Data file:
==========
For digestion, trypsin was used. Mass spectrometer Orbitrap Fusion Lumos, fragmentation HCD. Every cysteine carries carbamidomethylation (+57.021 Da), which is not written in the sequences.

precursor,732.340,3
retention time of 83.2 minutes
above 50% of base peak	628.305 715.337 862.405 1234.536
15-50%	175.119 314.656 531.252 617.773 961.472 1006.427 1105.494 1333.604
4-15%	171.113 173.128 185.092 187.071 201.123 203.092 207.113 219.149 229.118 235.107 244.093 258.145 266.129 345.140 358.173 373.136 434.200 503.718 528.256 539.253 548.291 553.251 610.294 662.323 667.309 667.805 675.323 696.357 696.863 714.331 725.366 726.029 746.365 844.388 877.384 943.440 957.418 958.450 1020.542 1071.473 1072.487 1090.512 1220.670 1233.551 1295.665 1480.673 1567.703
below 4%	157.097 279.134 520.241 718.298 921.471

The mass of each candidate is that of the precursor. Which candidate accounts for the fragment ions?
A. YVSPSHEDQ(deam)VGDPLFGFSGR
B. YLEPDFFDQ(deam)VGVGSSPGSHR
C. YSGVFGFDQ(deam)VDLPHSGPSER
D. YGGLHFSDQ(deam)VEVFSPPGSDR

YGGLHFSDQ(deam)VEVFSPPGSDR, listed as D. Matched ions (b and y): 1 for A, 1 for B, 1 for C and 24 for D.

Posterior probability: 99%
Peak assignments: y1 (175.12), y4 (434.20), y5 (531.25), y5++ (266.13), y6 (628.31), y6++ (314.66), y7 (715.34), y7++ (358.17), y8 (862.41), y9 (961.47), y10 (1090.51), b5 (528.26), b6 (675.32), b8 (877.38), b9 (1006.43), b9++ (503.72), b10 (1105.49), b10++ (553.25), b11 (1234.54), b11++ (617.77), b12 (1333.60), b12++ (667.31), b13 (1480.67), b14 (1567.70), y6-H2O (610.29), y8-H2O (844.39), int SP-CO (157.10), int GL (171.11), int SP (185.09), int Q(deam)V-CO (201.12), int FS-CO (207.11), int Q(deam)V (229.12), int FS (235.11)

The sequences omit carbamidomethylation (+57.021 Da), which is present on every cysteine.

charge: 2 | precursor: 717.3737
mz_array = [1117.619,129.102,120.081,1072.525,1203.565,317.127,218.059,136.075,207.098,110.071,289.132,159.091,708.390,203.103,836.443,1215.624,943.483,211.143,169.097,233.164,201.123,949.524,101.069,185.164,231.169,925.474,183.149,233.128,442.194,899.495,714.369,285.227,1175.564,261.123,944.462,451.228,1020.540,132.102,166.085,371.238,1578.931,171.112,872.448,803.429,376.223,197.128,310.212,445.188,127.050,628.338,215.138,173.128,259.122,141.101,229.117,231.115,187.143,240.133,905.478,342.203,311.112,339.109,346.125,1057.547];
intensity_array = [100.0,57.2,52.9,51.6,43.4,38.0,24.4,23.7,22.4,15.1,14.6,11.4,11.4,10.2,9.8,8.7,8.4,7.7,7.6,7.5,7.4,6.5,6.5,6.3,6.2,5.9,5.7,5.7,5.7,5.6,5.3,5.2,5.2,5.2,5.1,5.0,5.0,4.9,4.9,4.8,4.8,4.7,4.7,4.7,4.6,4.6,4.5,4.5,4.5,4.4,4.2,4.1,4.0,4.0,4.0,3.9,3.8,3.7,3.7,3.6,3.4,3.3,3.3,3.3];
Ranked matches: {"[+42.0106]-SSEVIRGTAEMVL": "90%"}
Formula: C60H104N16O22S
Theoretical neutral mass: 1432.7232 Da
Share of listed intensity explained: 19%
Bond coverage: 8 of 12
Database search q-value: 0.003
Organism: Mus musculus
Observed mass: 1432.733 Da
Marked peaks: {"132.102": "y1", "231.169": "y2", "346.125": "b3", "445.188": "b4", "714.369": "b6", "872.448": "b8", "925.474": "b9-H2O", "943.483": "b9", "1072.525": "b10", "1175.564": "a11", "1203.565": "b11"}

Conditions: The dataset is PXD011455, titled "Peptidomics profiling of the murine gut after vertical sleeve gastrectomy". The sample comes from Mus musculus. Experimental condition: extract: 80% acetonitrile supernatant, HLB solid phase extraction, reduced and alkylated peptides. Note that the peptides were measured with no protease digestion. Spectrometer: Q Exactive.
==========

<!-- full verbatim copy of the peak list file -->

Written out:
For digestion, trypsin was used. Mass spectrometer Orbitrap Fusion Lumos, fragmentation HCD. Every cysteine carries carbamidomethylation (+57.021 Da), which is not written in the sequences.

precursor,732.340,3
retention time of 83.2 minutes
above 50% of base peak	628.305 715.337 862.405 1234.536
15-50%	175.119 314.656 531.252 617.773 961.472 1006.427 1105.494 1333.604
4-15%	171.113 173.128 185.092 187.071 201.123 203.092 207.113 219.149 229.118 235.107 244.093 258.145 266.129 345.140 358.173 373.136 434.200 503.718 528.256 539.253 548.291 553.251 610.294 662.323 667.309 667.805 675.323 696.357 696.863 714.331 725.366 726.029 746.365 844.388 877.384 943.440 957.418 958.450 1020.542 1071.473 1072.487 1090.512 1220.670 1233.551 1295.665 1480.673 1567.703
below 4%	157.097 279.134 520.241 718.298 921.471

The mass of each candidate is that of the precursor. Which candidate accounts for the fragment ions?
A. YVSPSHEDQ(deam)VGDPLFGFSGR
B. YLEPDFFDQ(deam)VGVGSSPGSHR
C. YSGVFGFDQ(deam)VDLPHSGPSER
D. YGGLHFSDQ(deam)VEVFSPPGSDR

YGGLHFSDQ(deam)VEVFSPPGSDR, listed as D. Matched ions (b and y): 1 for A, 1 for B, 1 for C and 24 for D.

Posterior probability: 99%
Peak assignments: y1 (175.12), y4 (434.20), y5 (531.25), y5++ (266.13), y6 (628.31), y6++ (314.66), y7 (715.34), y7++ (358.17), y8 (862.41), y9 (961.47), y10 (1090.51), b5 (528.26), b6 (675.32), b8 (877.38), b9 (1006.43), b9++ (503.72), b10 (1105.49), b10++ (553.25), b11 (1234.54), b11++ (617.77), b12 (1333.60), b12++ (667.31), b13 (1480.67), b14 (1567.70), y6-H2O (610.29), y8-H2O (844.39), int SP-CO (157.10), int GL (171.11), int SP (185.09), int Q(deam)V-CO (201.12), int FS-CO (207.11), int Q(deam)V (229.12), int FS (235.11)

The sequences omit carbamidomethylation (+57.021 Da), which is present on every cysteine.

charge: 2 | precursor: 717.3737
mz_array = [1117.619,129.102,120.081,1072.525,1203.565,317.127,218.059,136.075,207.098,110.071,289.132,159.091,708.390,203.103,836.443,1215.624,943.483,211.143,169.097,233.164,201.123,949.524,101.069,185.164,231.169,925.474,183.149,233.128,442.194,899.495,714.369,285.227,1175.564,261.123,944.462,451.228,1020.540,132.102,166.085,371.238,1578.931,171.112,872.448,803.429,376.223,197.128,310.212,445.188,127.050,628.338,215.138,173.128,259.122,141.101,229.117,231.115,187.143,240.133,905.478,342.203,311.112,339.109,346.125,1057.547];
intensity_array = [100.0,57.2,52.9,51.6,43.4,38.0,24.4,23.7,22.4,15.1,14.6,11.4,11.4,10.2,9.8,8.7,8.4,7.7,7.6,7.5,7.4,6.5,6.5,6.3,6.2,5.9,5.7,5.7,5.7,5.6,5.3,5.2,5.2,5.2,5.1,5.0,5.0,4.9,4.9,4.8,4.8,4.7,4.7,4.7,4.6,4.6,4.5,4.5,4.5,4.4,4.2,4.1,4.0,4.0,4.0,3.9,3.8,3.7,3.7,3.6,3.4,3.3,3.3,3.3];
Ranked matches: {"[+42.0106]-SSEVIRGTAEMVL": "90%"}
Formula: C60H104N16O22S
Theoretical neutral mass: 1432.7232 Da
Share of listed intensity explained: 19%
Bond coverage: 8 of 12
Database search q-value: 0.003
Organism: Mus musculus
Observed mass: 1432.733 Da
Marked peaks: {"132.102": "y1", "231.169": "y2", "346.125": "b3", "445.188": "b4", "714.369": "b6", "872.448": "b8", "925.474": "b9-H2O", "943.483": "b9", "1072.525": "b10", "1175.564": "a11", "1203.565": "b11"}

Conditions: The dataset is PXD011455, titled "Peptidomics profiling of the murine gut after vertical sleeve gastrectomy". The sample comes from Mus musculus. Experimental condition: extract: 80% acetonitrile supernatant, HLB solid phase extraction, reduced and alkylated peptides. Note that the peptides were measured with no protease digestion. Spectrometer: Q Exactive.